Thrilled to have received the Ron Weisman Outstanding Student Presentation award at the 24th International Conference on Comparative Cognition in Melbourne Beach, Florida, where Sue Healy, Lauren Guillette and myself attended and all presented talks. My talk was titled Effects of Early-life Experience and Social Environment on Material Choice in Nest-building birds.
Last week I had the wonderful experience of hosting my friend and colleague, Sarah Jelbert (University of Cambridge), as a guest speaker here at St Andrews. Her talk was titled: Mental template matching and cultural transmission in New Caledonian crows. To read more about her work, click here!
Thrilled to have joined forces with the amazingly talented Alina Loth for her latest Research Illustration project aimed at using art and images to communicate science. To view the illustrated version of my PhD and quest to understand how birds understand how to build a nest, click here!
Thrilled that my very first, first author (alongside co-authors Lauren Guillette and Sue Healy) review paper is out in Comparative Cognition & Behavior Reviews! Read all about why nest building by birds is a useful model system for the study of learning, memory & brain-behaviour relationships! Available for download below, or online reading here!
The nest building team strikes again! This time we were at the Edinburgh Science International Science Festival to engage with the community through our pop-up science event: Why do Birds Build Nests? Here, both children and adults were provided the opportunity to view and handle birds' nests from our collection and to have their own go at building a nest themselves - harder than it sounds! Many decided to take their architectural accomplishment home with them, however, others helped to decorate our tree (see below), which, if I do say so myself, gives social weaver birds a run for their money! More photos can be found here.
It was my great pleasure to co-organise this year's European Student Conference on Behaviour & Cognition in St Andrews, UK. This conference aims to bring together early-career researchers (PhD and Masters students) from different disciplines to present their work and discuss current topics on the interface between animal behaviour, psychology and the cognitive sciences. As such, attendance is free and conference delegates are also provided coffee and lunch gratis.
This year, the conference was attended by 50 delegates from 11 countries, and many talks explored culture, innovative behaviour and social transmission of information in a variety of study systems, from great tits to humans. Additionally, we were privileged to hear two keynote lectures given by (1) Professor William McGrew (University of Cambridge) on Living Apes as Models for Dead Humans: Stones, Bones, and Ecotones and (2) Dr Andrew Young (University of Exeter) on Sex differences in cooperation and ageing in wild social vertebrates. The conference also included a lively round-table discussion on Gender Equality & Diversity in Academia.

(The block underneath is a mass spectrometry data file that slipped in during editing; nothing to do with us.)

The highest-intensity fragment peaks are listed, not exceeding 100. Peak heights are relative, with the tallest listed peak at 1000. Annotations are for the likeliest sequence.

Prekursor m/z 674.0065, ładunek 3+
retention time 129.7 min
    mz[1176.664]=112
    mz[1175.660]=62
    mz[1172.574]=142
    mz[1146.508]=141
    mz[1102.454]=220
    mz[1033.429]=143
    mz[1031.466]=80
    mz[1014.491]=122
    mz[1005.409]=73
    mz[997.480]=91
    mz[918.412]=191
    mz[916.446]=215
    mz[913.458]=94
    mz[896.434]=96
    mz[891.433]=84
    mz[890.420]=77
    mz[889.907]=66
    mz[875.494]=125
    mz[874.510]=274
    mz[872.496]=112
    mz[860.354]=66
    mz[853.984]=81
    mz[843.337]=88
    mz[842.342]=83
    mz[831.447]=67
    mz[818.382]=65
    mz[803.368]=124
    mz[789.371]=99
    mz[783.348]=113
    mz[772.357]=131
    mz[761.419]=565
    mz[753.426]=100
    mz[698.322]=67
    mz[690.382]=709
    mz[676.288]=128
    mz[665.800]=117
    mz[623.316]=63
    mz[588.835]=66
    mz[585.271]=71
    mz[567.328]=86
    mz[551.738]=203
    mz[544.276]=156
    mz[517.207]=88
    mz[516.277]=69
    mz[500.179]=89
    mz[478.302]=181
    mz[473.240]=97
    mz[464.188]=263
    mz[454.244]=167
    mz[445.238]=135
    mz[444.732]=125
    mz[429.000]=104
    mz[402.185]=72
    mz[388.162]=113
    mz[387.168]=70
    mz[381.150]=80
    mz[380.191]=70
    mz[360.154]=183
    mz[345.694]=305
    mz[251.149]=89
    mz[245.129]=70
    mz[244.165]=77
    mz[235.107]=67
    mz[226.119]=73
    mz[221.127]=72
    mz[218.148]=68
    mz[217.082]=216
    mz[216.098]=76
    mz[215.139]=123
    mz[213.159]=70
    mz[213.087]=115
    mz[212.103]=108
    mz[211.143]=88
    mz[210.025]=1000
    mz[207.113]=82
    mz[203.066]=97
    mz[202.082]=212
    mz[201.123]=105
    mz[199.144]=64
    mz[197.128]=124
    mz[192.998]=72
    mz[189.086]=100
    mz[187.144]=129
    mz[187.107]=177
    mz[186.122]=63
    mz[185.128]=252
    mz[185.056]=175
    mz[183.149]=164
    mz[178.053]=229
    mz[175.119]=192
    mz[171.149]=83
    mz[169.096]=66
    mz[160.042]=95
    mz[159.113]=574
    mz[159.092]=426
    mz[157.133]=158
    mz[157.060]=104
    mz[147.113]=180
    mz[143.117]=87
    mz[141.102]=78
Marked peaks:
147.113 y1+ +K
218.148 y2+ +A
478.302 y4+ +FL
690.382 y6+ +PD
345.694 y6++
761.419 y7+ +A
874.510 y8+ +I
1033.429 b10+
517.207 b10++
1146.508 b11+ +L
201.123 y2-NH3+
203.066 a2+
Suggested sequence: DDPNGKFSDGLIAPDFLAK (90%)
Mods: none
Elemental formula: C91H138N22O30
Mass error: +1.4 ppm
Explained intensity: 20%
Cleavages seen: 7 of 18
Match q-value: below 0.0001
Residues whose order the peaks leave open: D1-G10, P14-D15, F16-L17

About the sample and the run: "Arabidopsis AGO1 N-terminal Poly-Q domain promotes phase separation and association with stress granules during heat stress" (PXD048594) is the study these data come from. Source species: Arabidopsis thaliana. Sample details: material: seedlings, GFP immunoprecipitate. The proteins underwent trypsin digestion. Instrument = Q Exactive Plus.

Delegates further enjoyed the opportunity to hone their traditional Scottish dance skills by participating in an evening ceilidh, in addition to getting a flavor for the local pub culture.
Overall, the European Student Conference on Behaviour & Cognition provided delegates the opportunity to hone presentation skills, partake in critical (but constructive) discussions, and to build bridges within the broader scientific community—an invaluable experience! More photos here.
The main objective of the Dundee Science Festival is to increase science in the community and to widen access to science. To this end, I helped build an interactive booth with several different activities for the public of all ages to participate in. Specifically, I designed an educational poster game where participants matched birds to the nesting environment and type of nest each builds based on descriptive life history clues. The booth was a huge success and it will be used in future outreach events. For a fantastic photo overview of all of the fun the nest building team had see here!
Had a great time in Lincoln, UK at the 2015 Nest Construction & Function Conference! Here, I presented my research on material selection in zebra finches, which provides the first concrete evidence that these birds both learn about, and base their material choice on, the structural properties of nesting materials. That birds pay attention to the properties of nesting materials was further supported by research by Nat Warning and Lauryn Benedict on Rock Wrens--very neat!
The second paper from the collaboration between the Logan and Auckland Labs is out! Here, we examined whether social learning plays a role in New Caledonian crows' foraging behavior using a novel foraging task such that we were able to tease apart which learning mechanisms (e.g., imitation, emulation, stimulus or local enhancement) the crows used. We discuss our findings in relation to the crows' tool manufacture and use and their implications for cumulative culture.